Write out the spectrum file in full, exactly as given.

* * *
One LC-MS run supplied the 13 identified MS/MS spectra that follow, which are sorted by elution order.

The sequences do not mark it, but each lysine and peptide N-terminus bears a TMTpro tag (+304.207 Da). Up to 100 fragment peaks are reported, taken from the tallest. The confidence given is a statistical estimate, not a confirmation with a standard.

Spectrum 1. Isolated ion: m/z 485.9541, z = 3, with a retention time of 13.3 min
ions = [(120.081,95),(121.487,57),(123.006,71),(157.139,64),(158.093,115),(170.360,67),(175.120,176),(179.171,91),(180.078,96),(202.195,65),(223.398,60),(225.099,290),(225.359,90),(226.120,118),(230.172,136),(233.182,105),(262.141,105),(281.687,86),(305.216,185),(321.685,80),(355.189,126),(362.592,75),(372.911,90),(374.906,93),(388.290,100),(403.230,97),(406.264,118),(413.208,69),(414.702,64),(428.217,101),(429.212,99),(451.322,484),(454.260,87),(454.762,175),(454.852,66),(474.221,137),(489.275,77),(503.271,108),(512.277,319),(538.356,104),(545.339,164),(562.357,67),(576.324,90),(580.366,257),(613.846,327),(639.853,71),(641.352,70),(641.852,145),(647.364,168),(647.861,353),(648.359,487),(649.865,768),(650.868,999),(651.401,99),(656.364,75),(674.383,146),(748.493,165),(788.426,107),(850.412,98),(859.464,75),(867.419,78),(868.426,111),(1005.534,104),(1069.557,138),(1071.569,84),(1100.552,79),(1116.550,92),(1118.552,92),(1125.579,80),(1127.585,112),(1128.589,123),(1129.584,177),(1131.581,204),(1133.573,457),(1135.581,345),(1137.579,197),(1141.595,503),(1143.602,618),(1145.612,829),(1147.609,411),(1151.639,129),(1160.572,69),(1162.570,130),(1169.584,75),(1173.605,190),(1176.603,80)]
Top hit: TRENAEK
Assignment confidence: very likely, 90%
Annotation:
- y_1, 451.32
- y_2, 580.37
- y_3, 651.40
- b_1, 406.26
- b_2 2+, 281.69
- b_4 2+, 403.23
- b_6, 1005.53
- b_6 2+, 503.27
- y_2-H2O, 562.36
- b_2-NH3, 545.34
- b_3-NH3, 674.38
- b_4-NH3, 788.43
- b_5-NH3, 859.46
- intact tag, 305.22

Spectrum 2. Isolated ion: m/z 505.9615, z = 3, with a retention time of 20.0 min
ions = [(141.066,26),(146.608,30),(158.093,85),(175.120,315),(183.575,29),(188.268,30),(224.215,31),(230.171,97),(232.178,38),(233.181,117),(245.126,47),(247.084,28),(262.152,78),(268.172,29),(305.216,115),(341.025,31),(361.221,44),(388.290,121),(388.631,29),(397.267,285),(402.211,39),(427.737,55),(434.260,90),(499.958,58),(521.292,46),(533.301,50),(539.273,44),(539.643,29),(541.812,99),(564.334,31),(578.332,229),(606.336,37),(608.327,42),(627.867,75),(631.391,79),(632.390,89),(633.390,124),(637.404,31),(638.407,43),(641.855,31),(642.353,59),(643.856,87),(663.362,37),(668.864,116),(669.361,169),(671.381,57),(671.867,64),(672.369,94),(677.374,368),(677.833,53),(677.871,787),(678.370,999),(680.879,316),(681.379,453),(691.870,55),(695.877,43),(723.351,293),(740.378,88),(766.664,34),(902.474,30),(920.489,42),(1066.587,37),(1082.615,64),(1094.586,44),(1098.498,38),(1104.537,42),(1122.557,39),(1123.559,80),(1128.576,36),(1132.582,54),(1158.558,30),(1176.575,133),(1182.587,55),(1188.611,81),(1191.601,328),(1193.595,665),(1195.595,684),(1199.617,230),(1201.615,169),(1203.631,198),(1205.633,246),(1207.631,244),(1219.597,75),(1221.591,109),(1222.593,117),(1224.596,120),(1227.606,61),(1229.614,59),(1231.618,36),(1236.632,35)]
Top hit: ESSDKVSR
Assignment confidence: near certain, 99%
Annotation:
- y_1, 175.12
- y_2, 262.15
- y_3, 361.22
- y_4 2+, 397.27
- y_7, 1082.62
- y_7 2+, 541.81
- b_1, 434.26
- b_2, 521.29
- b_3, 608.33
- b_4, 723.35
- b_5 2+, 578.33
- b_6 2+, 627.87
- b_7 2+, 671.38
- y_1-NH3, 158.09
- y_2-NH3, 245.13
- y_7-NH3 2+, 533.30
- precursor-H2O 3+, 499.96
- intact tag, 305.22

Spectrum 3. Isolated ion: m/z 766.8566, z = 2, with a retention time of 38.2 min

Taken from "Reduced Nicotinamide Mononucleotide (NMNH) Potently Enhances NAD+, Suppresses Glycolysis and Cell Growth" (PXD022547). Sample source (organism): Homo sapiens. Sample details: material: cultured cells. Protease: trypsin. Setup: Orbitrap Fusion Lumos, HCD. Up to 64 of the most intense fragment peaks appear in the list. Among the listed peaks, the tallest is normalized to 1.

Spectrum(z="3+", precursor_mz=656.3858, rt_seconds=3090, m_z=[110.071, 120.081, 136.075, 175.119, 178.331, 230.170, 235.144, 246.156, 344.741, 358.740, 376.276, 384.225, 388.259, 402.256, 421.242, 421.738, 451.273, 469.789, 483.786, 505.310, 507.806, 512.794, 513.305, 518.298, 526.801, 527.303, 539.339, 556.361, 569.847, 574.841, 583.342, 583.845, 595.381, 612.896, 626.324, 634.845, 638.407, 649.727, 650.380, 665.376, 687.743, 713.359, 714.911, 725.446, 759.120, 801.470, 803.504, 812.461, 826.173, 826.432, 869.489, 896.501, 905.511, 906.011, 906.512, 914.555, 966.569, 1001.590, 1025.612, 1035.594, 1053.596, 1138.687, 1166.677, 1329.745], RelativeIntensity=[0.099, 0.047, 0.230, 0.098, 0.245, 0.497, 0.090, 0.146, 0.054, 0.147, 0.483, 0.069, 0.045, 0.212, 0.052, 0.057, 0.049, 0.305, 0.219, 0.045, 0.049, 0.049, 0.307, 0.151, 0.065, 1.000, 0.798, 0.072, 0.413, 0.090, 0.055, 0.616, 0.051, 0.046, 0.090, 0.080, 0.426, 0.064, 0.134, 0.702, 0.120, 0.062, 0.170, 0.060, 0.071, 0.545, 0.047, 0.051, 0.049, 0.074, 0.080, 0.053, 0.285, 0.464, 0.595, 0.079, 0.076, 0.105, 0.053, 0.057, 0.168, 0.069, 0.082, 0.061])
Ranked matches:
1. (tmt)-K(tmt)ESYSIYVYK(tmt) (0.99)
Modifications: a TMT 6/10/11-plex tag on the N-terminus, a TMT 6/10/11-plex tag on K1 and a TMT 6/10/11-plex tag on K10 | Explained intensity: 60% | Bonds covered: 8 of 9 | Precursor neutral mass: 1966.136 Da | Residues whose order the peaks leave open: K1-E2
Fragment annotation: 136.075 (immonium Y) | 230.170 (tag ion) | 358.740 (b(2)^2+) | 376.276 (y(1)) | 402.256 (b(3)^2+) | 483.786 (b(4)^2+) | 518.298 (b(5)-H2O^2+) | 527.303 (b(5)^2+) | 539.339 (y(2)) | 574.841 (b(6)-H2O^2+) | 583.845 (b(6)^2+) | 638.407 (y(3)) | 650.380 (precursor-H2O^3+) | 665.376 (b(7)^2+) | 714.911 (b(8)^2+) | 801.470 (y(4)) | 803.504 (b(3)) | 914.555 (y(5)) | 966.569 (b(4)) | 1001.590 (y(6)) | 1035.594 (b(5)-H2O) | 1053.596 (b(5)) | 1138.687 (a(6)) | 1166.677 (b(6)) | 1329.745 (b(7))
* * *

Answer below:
One LC-MS run supplied the 13 identified MS/MS spectra that follow, which are sorted by elution order.

The sequences do not mark it, but each lysine and peptide N-terminus bears a TMTpro tag (+304.207 Da). Up to 100 fragment peaks are reported, taken from the tallest. The confidence given is a statistical estimate, not a confirmation with a standard.

Spectrum 1. Isolated ion: m/z 485.9541, z = 3, with a retention time of 13.3 min
ions = [(120.081,95),(121.487,57),(123.006,71),(157.139,64),(158.093,115),(170.360,67),(175.120,176),(179.171,91),(180.078,96),(202.195,65),(223.398,60),(225.099,290),(225.359,90),(226.120,118),(230.172,136),(233.182,105),(262.141,105),(281.687,86),(305.216,185),(321.685,80),(355.189,126),(362.592,75),(372.911,90),(374.906,93),(388.290,100),(403.230,97),(406.264,118),(413.208,69),(414.702,64),(428.217,101),(429.212,99),(451.322,484),(454.260,87),(454.762,175),(454.852,66),(474.221,137),(489.275,77),(503.271,108),(512.277,319),(538.356,104),(545.339,164),(562.357,67),(576.324,90),(580.366,257),(613.846,327),(639.853,71),(641.352,70),(641.852,145),(647.364,168),(647.861,353),(648.359,487),(649.865,768),(650.868,999),(651.401,99),(656.364,75),(674.383,146),(748.493,165),(788.426,107),(850.412,98),(859.464,75),(867.419,78),(868.426,111),(1005.534,104),(1069.557,138),(1071.569,84),(1100.552,79),(1116.550,92),(1118.552,92),(1125.579,80),(1127.585,112),(1128.589,123),(1129.584,177),(1131.581,204),(1133.573,457),(1135.581,345),(1137.579,197),(1141.595,503),(1143.602,618),(1145.612,829),(1147.609,411),(1151.639,129),(1160.572,69),(1162.570,130),(1169.584,75),(1173.605,190),(1176.603,80)]
Top hit: TRENAEK
Assignment confidence: very likely, 90%
Annotation:
- y_1, 451.32
- y_2, 580.37
- y_3, 651.40
- b_1, 406.26
- b_2 2+, 281.69
- b_4 2+, 403.23
- b_6, 1005.53
- b_6 2+, 503.27
- y_2-H2O, 562.36
- b_2-NH3, 545.34
- b_3-NH3, 674.38
- b_4-NH3, 788.43
- b_5-NH3, 859.46
- intact tag, 305.22

Spectrum 2. Isolated ion: m/z 505.9615, z = 3, with a retention time of 20.0 min
ions = [(141.066,26),(146.608,30),(158.093,85),(175.120,315),(183.575,29),(188.268,30),(224.215,31),(230.171,97),(232.178,38),(233.181,117),(245.126,47),(247.084,28),(262.152,78),(268.172,29),(305.216,115),(341.025,31),(361.221,44),(388.290,121),(388.631,29),(397.267,285),(402.211,39),(427.737,55),(434.260,90),(499.958,58),(521.292,46),(533.301,50),(539.273,44),(539.643,29),(541.812,99),(564.334,31),(578.332,229),(606.336,37),(608.327,42),(627.867,75),(631.391,79),(632.390,89),(633.390,124),(637.404,31),(638.407,43),(641.855,31),(642.353,59),(643.856,87),(663.362,37),(668.864,116),(669.361,169),(671.381,57),(671.867,64),(672.369,94),(677.374,368),(677.833,53),(677.871,787),(678.370,999),(680.879,316),(681.379,453),(691.870,55),(695.877,43),(723.351,293),(740.378,88),(766.664,34),(902.474,30),(920.489,42),(1066.587,37),(1082.615,64),(1094.586,44),(1098.498,38),(1104.537,42),(1122.557,39),(1123.559,80),(1128.576,36),(1132.582,54),(1158.558,30),(1176.575,133),(1182.587,55),(1188.611,81),(1191.601,328),(1193.595,665),(1195.595,684),(1199.617,230),(1201.615,169),(1203.631,198),(1205.633,246),(1207.631,244),(1219.597,75),(1221.591,109),(1222.593,117),(1224.596,120),(1227.606,61),(1229.614,59),(1231.618,36),(1236.632,35)]
Top hit: ESSDKVSR
Assignment confidence: near certain, 99%
Annotation:
- y_1, 175.12
- y_2, 262.15
- y_3, 361.22
- y_4 2+, 397.27
- y_7, 1082.62
- y_7 2+, 541.81
- b_1, 434.26
- b_2, 521.29
- b_3, 608.33
- b_4, 723.35
- b_5 2+, 578.33
- b_6 2+, 627.87
- b_7 2+, 671.38
- y_1-NH3, 158.09
- y_2-NH3, 245.13
- y_7-NH3 2+, 533.30
- precursor-H2O 3+, 499.96
- intact tag, 305.22

Spectrum 3. Isolated ion: m/z 766.8566, z = 2, with a retention time of 38.2 min

Taken from "Reduced Nicotinamide Mononucleotide (NMNH) Potently Enhances NAD+, Suppresses Glycolysis and Cell Growth" (PXD022547). Sample source (organism): Homo sapiens. Sample details: material: cultured cells. Protease: trypsin. Setup: Orbitrap Fusion Lumos, HCD. Up to 64 of the most intense fragment peaks appear in the list. Among the listed peaks, the tallest is normalized to 1.

Spectrum(z="3+", precursor_mz=656.3858, rt_seconds=3090, m_z=[110.071, 120.081, 136.075, 175.119, 178.331, 230.170, 235.144, 246.156, 344.741, 358.740, 376.276, 384.225, 388.259, 402.256, 421.242, 421.738, 451.273, 469.789, 483.786, 505.310, 507.806, 512.794, 513.305, 518.298, 526.801, 527.303, 539.339, 556.361, 569.847, 574.841, 583.342, 583.845, 595.381, 612.896, 626.324, 634.845, 638.407, 649.727, 650.380, 665.376, 687.743, 713.359, 714.911, 725.446, 759.120, 801.470, 803.504, 812.461, 826.173, 826.432, 869.489, 896.501, 905.511, 906.011, 906.512, 914.555, 966.569, 1001.590, 1025.612, 1035.594, 1053.596, 1138.687, 1166.677, 1329.745], RelativeIntensity=[0.099, 0.047, 0.230, 0.098, 0.245, 0.497, 0.090, 0.146, 0.054, 0.147, 0.483, 0.069, 0.045, 0.212, 0.052, 0.057, 0.049, 0.305, 0.219, 0.045, 0.049, 0.049, 0.307, 0.151, 0.065, 1.000, 0.798, 0.072, 0.413, 0.090, 0.055, 0.616, 0.051, 0.046, 0.090, 0.080, 0.426, 0.064, 0.134, 0.702, 0.120, 0.062, 0.170, 0.060, 0.071, 0.545, 0.047, 0.051, 0.049, 0.074, 0.080, 0.053, 0.285, 0.464, 0.595, 0.079, 0.076, 0.105, 0.053, 0.057, 0.168, 0.069, 0.082, 0.061])
Ranked matches:
1. (tmt)-K(tmt)ESYSIYVYK(tmt) (0.99)
Modifications: a TMT 6/10/11-plex tag on the N-terminus, a TMT 6/10/11-plex tag on K1 and a TMT 6/10/11-plex tag on K10 | Explained intensity: 60% | Bonds covered: 8 of 9 | Precursor neutral mass: 1966.136 Da | Residues whose order the peaks leave open: K1-E2
Fragment annotation: 136.075 (immonium Y) | 230.170 (tag ion) | 358.740 (b(2)^2+) | 376.276 (y(1)) | 402.256 (b(3)^2+) | 483.786 (b(4)^2+) | 518.298 (b(5)-H2O^2+) | 527.303 (b(5)^2+) | 539.339 (y(2)) | 574.841 (b(6)-H2O^2+) | 583.845 (b(6)^2+) | 638.407 (y(3)) | 650.380 (precursor-H2O^3+) | 665.376 (b(7)^2+) | 714.911 (b(8)^2+) | 801.470 (y(4)) | 803.504 (b(3)) | 914.555 (y(5)) | 966.569 (b(4)) | 1001.590 (y(6)) | 1035.594 (b(5)-H2O) | 1053.596 (b(5)) | 1138.687 (a(6)) | 1166.677 (b(6)) | 1329.745 (b(7))